Last edited by Major_Gilbear on Fri Sep 10, 2010 12:52 pm, edited 1 time in total.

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 Post subject: Re: de-basing
PostPosted: Fri Sep 10, 2010 10:59 am 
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Another vote for making your own plastic strip bases. Other companies are expensive and/or lack holes.

My method for making hole bases differs a bit from Gilbear's in that i drill the base holes before snapping them apart, this means i can just secure/clamp down the entire sheet of bases and drill them all. If you do this ensure that the sheet was well scored, otherwise the bases can break along the holes during the snap.

Quote:
2 hours for 120 bases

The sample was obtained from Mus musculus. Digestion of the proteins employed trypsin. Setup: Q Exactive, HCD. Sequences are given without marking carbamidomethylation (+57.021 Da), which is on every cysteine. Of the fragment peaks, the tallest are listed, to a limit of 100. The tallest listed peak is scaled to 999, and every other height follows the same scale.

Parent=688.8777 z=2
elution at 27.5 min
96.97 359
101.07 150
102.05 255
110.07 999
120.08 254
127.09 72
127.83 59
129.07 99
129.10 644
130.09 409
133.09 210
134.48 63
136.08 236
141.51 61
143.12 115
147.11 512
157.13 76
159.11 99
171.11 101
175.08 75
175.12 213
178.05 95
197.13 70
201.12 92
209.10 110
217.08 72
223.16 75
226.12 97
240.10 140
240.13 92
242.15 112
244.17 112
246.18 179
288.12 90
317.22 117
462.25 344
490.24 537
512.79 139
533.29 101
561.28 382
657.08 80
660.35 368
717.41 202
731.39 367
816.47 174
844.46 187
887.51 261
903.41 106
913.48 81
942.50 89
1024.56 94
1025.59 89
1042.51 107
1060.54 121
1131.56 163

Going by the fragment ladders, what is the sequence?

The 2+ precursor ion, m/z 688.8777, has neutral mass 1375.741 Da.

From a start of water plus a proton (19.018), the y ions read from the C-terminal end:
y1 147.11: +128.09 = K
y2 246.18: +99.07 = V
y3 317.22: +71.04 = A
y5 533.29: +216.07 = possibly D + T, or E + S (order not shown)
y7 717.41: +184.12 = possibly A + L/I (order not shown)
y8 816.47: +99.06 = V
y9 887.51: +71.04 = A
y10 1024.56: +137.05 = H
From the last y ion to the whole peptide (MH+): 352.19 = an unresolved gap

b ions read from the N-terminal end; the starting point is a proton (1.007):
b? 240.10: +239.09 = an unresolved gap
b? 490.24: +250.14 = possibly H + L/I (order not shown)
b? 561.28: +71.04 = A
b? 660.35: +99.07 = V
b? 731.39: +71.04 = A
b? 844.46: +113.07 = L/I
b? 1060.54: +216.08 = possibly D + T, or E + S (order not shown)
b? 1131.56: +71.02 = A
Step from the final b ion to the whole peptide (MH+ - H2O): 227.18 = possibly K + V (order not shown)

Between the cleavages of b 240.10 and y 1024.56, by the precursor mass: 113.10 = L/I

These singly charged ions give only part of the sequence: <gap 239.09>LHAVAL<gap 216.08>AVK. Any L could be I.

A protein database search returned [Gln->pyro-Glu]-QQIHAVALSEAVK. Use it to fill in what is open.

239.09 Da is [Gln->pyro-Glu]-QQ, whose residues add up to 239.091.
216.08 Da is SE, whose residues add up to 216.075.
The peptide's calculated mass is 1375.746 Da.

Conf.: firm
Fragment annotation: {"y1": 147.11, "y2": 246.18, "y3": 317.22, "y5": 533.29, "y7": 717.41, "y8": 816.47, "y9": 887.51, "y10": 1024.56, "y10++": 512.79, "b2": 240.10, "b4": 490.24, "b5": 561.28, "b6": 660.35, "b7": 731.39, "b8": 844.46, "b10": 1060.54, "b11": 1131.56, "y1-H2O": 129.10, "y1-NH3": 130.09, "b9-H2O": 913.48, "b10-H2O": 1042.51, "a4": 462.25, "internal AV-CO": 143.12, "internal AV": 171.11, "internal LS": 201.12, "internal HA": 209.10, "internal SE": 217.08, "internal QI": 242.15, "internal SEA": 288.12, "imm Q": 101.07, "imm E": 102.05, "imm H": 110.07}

I tried 100 or so bases in one go once, i will never do it again :o the blisters!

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 Post subject: Re: de-basing
PostPosted: Fri Sep 10, 2010 11:30 am 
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Apocolocyntosis wrote:
My method for making hole bases differs a bit from Gilbear's in that i drill the base holes before snapping them apart, this means i can just secure/clamp down the entire sheet of bases and drill them all. If you do this ensure that the sheet was well scored, otherwise the bases can break along the holes during the snap.

The main advantage of doing the holes through the bases in 'bricks' is that you don't need to drill so many times if you are making bases in volume. You can drill 25 bases in seconds!

I make several bricks, mark up the top plate on each one and that way get some variation among the hole placements of the bases I make.

I did find that if you do the stack method, you need to start with a pilot hole (~2mm) and then enlarge to ~4mm and finish with a 6.5mm bit. Otherwise the power drill will chew up the bases.

Apocolocyntosis wrote:
Quote:
2 hours for 120 bases